“Most of what I’ve seen in my 20 years of bar design and consulting that makes or breaks people’s businesses has to do less with corner locations, foot traffic counts and high ceilings,” says Tobin Ellis, the hospitality and design consultant behind BarMagic of Las Vegas. “It has a lot more to do with what kind of lease they signed, the condition of the building and the problems created by a ‘great space’ that doesn’t have enough space.”

Ellis adds that your checklist should include good structural bones, a vetted landlord and happy tenants.

4. Let the Theme Choose You

Once you’ve officially signed a space with potential, in a neighborhood that makes sense, it’s time to refine your theme. For those who have something less concrete in mind, Johnny Swet of NYC’s Grand Republic Cocktail Club suggests perhaps looking into the history of the space for inspiration.

“For me, the concept is always based on the location and, if possible, the history of the space and either its relevance to the neighborhood or the neighborhood’s relevance,” says Swet. “We’re located just a few feet from Transmitter Park. A little bit of digging and online vintage shopping uncovered the fact that there used to be a steamship docked at the ferry dock there called the Grand Republic. I found a vintage sign advertising the ship, and the rest of the inspiration for the interiors shortly followed.”

Dmitri Komarov, the co-owner of Los Angeles’ prolific 1933 Group (Bigfoot Lodge, Sassafras Saloon), reveals that the theme for their agave-focused La Cuevita (Spanish for “The Little Cave”) came directly from the space. “The bar concept elsewhere would have totally bombed if we didn’t get the inspiration first from this little cavelike bar we stumbled upon in Highland Park,” says Komarov. “And that was 15 years ago, before we knew mezcal would be the drink of choice that it is today or that Highland Park would be as big of a scene as it is now.”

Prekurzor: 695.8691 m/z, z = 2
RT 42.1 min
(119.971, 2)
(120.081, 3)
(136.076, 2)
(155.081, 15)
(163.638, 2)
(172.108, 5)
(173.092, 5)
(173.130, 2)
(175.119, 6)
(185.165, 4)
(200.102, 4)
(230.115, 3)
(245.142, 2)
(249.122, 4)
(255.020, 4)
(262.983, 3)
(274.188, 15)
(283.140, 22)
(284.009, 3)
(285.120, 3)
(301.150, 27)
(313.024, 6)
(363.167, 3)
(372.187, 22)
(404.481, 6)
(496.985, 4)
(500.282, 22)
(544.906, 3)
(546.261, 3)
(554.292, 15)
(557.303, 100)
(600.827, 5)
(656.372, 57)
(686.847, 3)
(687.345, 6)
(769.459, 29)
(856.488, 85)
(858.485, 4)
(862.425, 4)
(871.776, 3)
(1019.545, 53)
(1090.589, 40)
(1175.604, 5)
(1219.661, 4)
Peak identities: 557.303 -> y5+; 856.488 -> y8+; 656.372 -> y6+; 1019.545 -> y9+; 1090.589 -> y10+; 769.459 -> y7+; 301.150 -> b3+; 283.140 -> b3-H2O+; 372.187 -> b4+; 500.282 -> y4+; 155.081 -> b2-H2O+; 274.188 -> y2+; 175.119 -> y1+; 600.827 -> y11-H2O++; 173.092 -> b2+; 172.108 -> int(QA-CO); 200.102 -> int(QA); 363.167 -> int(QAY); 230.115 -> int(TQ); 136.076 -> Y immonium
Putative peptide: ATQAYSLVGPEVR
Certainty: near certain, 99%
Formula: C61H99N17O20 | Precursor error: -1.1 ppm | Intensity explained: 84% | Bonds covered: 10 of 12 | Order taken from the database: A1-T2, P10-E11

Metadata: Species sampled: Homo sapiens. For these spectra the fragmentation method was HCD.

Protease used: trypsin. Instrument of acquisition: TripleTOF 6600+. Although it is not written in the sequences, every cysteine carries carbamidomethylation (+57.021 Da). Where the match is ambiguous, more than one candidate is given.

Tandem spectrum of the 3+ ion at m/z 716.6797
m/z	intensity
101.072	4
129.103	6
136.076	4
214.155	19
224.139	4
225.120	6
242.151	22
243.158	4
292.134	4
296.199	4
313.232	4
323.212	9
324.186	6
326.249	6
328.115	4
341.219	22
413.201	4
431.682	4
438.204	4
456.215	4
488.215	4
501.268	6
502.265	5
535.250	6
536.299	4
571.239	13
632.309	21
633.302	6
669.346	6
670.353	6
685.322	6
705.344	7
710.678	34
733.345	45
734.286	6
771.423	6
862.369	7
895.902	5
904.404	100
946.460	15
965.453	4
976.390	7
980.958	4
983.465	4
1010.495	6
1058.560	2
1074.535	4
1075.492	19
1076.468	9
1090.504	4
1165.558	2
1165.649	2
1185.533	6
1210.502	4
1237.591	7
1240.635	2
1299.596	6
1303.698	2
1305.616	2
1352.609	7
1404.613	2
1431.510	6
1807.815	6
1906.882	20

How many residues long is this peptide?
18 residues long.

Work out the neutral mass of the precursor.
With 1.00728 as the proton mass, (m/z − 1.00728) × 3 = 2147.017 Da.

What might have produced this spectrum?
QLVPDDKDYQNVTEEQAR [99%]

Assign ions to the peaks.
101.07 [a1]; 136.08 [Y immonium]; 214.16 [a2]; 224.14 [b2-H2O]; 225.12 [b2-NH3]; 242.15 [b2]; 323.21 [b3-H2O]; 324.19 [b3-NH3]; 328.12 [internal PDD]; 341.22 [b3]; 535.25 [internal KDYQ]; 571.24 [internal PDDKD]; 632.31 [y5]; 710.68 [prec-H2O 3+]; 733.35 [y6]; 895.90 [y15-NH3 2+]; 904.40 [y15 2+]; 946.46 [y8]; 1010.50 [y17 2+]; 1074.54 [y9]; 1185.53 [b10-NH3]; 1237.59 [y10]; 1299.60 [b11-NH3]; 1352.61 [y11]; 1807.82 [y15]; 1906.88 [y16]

A vintage sign advertising a nearby steamship named.

A vintage sign advertising a nearby steamship named Grand Republic inspired Johnny Swet’s bar design for Grand Republic Cocktail Club.

5. Make a Timeline (But Be Realistic)

Now it’s time for the work to begin! Agree upon some target dates, from breaking ground to installation of key elements (lighting, bar, seating) and, of course, an opening date. Understand that these are movable targets and give yourself the space to make things perfect. While licensing and permitting will be contingent on your market, a good rule of thumb might be eight to 12 months from the signing of a lease to the opening date.

“We’ve worked hard over the years to have some strong systems for opening bars—a checklist of sorts that lets us swiftly and efficiently get a property open and humming as quickly as possible.” says Day. “But that process is rarely consistent, requiring a whole lot of flexibility in meeting the challenges of any city or space while not getting off track or over budget.”

The key to managing a timeline, or at least responding to hiccups and unexpected circumstances, is to keep all channels of communication open. Understand that you’ll be working with folks who’ve never worked together before.

“I’ve yet to meet a restaurateur who opened on the date they originally intended,” says Tommy Tardie, the owner-operator of NYC’s Fine & Rare. “Building a restaurant is a monumental task and one that involves coordinating and managing a dozen different contractors—architects, designers, audio engineers, electricians, plumbers, millworkers, structural engineers. Oftentimes, they have no prior working relationship, so to expect them to all work in unison from the get-go is a little unrealistic.”

6. Decide if You’ll Contract or Do It Yourself?

That is the question. While the safety and stability of your construction is paramount, there’s something to be said for getting hands-on with the work, both to ensure things are done according to your vision and also to save a buck. Divide tasks into those that must be contracted out and those that can be done in-house.

“We work with outside contractors for specialty orders—things like cabinetry or woodwork finishing or booth making,” says Komarov. “Everything else we build on our end. At Bigfoot Lodge, we contracted it out to family to help us do the log cabin work.”